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Christmas, it turns out, is a good day for a coronation

CORONATION OF WILLIAM THE CONQUEROR

Public Domain

John Burger - published on 12/25/19

Charlemagne, William the Conqueror and Edmund of East Anglia all received a crown on this day.

Christmas is a day for going to church and giving thanks for the Incarnation. It’s a good opportunity for many people to spend time with family.

In history, Christmas has also been a good day to be crowned king or emperor.

There were at least three Christmas-day crownings of royalty in medieval Europe: Charlemagne in 800, Edmund in 855, and William the Conqueror in 1066.

For these three, perhaps it was the Christmas gift of a lifetime. Some of their subjects might have felt that way too.

Charlemagne was King of the Franks when he was crowned Holy Roman Emperor in the city of Rome. Becky Lawton explains on the Medieval Blog of the British Library that in the Christian West, Imperial authority had ceased to be acknowledged after the fall of the last Emperor of the Western Roman Empire in AD 476.

“By the end of the 8th century, Charlemagne’s military success had left in him control of a large part of medieval Europe and he had acquired a special relationship with the Pope,” Lawton writes. “By crowning Charlemagne as the first Holy Roman Emperor, Pope Leo III was acknowledging Charlemagne’s secular authority and his role as defender of the Christian faith throughout Western Christendom.”

About half a century later, a man named Edmund was crowned king of East Anglia on Christmas Day. He reigned from 855 until his death in 869.

“Very little is known about Edmund’s early life, as no contemporary written records survive from his reign,” Lawton tells us. “The first-known record focuses more on the circumstances of Edmund’s death than his achievements in life. The ‘Anglo-Saxon Chronicle’ described how Edmund was killed by the Great Heathen Army of Danes which had recently attacked other parts of Anglo-Saxon England. This is the same Great Heathen Army which was fought off by Alfred the Great of Wessex over the next decade.”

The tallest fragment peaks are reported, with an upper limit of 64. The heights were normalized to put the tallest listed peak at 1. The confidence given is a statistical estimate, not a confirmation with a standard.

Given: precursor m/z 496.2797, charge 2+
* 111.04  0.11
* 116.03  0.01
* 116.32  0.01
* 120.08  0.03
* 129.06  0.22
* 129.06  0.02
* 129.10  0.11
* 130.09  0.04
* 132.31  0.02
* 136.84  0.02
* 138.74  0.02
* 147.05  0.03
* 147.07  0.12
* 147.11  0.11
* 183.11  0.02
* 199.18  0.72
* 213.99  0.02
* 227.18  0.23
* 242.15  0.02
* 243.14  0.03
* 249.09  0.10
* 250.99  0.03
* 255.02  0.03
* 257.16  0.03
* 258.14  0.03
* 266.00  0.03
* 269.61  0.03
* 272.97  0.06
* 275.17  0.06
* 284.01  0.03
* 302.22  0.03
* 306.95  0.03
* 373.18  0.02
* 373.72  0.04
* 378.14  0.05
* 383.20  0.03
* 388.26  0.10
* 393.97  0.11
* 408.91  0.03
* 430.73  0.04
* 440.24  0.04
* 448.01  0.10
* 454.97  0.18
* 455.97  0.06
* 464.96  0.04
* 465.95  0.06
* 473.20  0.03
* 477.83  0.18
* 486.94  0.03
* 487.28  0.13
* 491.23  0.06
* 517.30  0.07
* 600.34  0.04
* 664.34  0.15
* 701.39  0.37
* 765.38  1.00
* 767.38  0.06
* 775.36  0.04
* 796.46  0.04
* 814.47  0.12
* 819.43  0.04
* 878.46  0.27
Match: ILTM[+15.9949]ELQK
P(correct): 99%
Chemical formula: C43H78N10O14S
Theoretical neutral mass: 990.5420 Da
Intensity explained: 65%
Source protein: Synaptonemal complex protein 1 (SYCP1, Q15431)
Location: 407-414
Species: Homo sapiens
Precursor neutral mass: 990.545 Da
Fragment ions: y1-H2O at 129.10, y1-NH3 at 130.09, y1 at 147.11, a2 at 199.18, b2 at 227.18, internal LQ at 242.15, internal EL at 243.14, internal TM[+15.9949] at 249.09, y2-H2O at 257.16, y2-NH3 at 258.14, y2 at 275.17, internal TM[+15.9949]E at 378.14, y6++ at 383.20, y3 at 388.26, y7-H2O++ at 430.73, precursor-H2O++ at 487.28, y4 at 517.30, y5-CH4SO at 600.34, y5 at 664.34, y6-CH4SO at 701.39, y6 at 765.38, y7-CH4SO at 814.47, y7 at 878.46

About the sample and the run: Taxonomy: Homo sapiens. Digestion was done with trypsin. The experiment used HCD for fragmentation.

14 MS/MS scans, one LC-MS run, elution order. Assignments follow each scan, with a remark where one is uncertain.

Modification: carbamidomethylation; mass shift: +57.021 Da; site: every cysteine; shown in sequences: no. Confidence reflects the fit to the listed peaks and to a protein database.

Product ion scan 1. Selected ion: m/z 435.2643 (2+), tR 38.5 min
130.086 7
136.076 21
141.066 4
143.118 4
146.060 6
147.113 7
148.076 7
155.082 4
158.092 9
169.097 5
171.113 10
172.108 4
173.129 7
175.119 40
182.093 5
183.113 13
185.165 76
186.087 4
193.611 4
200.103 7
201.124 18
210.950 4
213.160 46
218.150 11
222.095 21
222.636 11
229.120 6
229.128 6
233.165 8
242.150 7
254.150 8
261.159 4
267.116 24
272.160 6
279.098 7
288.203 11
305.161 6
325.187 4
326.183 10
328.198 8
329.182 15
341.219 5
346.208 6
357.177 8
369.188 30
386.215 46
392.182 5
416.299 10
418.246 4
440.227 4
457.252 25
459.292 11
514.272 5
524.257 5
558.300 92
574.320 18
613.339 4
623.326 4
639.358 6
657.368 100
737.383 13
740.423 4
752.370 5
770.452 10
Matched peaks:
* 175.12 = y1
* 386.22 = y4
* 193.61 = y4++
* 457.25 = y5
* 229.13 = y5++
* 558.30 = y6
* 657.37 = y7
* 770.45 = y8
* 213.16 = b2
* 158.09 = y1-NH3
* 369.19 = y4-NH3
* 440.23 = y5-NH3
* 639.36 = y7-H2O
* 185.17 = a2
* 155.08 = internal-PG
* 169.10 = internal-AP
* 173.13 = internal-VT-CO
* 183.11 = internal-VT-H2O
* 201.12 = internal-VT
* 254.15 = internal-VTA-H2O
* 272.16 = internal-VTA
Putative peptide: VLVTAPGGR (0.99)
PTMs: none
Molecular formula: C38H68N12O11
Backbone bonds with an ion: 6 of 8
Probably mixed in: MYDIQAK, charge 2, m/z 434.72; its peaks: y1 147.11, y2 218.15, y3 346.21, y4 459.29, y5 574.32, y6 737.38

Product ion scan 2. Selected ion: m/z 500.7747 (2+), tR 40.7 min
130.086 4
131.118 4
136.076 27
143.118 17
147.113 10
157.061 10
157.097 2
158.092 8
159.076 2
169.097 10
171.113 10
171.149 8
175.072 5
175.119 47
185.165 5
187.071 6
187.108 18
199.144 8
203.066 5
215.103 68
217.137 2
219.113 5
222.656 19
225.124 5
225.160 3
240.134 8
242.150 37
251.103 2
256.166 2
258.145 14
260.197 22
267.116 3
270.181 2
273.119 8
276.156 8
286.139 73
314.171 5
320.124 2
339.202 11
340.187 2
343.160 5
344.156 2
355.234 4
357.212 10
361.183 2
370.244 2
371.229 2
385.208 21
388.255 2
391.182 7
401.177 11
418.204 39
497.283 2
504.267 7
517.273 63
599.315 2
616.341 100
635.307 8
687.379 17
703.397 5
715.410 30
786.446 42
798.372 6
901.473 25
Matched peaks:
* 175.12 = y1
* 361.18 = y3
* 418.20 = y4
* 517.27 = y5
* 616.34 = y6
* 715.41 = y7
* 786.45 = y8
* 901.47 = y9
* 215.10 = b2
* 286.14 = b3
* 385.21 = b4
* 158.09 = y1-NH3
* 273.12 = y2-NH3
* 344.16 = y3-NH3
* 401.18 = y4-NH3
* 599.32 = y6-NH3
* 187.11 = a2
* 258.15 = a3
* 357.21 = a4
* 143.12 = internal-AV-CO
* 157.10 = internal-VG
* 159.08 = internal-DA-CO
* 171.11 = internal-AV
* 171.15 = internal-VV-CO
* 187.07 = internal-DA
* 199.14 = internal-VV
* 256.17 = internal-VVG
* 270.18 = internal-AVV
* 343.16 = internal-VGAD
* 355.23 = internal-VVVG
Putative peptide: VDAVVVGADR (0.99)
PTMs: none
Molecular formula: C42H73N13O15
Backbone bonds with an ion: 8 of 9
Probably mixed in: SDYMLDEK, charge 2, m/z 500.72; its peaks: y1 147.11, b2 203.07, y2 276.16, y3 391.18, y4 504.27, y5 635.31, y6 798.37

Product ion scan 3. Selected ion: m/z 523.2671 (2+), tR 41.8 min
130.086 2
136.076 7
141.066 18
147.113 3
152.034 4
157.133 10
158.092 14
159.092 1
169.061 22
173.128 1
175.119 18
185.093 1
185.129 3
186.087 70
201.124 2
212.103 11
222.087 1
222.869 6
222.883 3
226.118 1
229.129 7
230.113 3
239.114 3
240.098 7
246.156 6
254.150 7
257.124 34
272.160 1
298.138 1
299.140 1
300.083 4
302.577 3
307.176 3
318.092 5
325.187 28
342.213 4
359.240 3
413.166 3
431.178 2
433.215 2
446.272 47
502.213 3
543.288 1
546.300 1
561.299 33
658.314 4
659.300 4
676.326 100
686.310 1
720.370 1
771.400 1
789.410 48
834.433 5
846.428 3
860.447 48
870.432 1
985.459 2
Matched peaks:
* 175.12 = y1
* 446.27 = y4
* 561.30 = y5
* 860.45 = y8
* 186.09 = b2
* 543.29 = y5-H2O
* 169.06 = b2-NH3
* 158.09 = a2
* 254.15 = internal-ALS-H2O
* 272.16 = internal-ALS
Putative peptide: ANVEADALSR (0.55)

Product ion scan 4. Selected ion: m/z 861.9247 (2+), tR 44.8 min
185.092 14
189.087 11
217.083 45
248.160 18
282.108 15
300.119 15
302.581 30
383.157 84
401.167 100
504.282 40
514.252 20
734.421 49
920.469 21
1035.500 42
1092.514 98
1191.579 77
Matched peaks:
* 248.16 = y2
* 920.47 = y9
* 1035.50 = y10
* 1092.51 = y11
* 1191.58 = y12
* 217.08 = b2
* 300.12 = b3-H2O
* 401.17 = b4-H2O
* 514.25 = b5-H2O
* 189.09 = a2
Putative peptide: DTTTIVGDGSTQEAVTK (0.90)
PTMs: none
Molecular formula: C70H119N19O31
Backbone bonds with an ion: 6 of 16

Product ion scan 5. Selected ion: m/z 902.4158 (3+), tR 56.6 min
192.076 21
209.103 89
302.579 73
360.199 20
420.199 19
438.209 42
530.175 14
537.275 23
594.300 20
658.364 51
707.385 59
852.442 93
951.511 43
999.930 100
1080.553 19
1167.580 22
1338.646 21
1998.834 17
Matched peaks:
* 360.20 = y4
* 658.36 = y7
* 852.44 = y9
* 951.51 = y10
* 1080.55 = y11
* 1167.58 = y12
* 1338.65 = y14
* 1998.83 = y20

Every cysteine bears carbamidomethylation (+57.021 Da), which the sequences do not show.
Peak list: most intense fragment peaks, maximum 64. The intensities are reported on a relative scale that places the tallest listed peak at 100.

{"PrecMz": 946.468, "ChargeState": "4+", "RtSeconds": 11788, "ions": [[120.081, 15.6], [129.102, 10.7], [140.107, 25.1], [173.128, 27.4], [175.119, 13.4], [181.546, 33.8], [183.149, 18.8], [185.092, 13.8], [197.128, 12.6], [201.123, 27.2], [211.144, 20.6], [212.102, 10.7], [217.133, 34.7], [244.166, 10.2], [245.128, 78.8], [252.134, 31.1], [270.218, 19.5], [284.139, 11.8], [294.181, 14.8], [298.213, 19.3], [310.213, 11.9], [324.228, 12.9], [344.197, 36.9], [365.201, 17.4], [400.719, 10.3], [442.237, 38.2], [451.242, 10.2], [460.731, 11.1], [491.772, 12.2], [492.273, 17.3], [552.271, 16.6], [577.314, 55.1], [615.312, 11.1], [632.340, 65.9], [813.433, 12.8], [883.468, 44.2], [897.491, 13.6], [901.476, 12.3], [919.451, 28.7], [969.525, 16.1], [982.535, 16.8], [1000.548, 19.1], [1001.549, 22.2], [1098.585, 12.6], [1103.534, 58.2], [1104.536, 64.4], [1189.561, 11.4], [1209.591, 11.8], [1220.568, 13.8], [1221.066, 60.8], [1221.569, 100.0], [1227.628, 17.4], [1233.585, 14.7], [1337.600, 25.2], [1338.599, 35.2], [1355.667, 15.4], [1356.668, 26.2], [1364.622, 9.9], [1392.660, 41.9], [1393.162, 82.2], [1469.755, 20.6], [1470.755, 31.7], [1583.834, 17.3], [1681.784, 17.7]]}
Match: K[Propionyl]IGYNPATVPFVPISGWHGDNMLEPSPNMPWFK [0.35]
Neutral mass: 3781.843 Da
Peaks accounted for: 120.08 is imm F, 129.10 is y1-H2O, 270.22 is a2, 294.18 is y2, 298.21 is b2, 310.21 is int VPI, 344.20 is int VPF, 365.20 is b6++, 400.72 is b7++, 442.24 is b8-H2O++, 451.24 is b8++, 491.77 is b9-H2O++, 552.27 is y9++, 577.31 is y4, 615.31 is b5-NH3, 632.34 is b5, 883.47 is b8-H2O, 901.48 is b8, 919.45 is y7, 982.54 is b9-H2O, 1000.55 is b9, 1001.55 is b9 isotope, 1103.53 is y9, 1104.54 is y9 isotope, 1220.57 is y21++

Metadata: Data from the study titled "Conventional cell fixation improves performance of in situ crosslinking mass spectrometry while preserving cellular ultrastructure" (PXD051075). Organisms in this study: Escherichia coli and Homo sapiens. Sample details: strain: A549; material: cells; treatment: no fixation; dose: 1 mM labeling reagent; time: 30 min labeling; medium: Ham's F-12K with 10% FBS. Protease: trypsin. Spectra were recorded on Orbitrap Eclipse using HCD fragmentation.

Lawton continues:

According to tradition, Edmund died during battle with the Danes after he refused their demands to renounce his Christian faith. This refusal transformed Edmund into a martyr. Over the following two centuries, a popular cult developed around his memory and was centred on the church where his remains were buried. The town which grew around this church was so associated with the cult of St. Edmund that it took on his name, becoming the modern-day Bury St. Edmunds in Suffolk.

Finally, on Christmas Day in 1066, William the Conqueror, was crowned King of England in Westminster Abbey. This event marked the end of Anglo-Saxon rule in England and the beginning of the Norman dynasty.

“It is extremely likely that these kings, or the people who wrote their legends, consciously chose to be crowned on Christmas Day,” Lawton concludes. “Those who celebrated their coronations on 25 December would also be celebrating the birth of Christ, the savior and King of Kings. This would have added a sense of Divine favor to their rule, and secured their claim to that particular title. The sacred significance of this would not have been lost on the audience of these ceremonies, those who recorded them, and those who read about them throughout history.”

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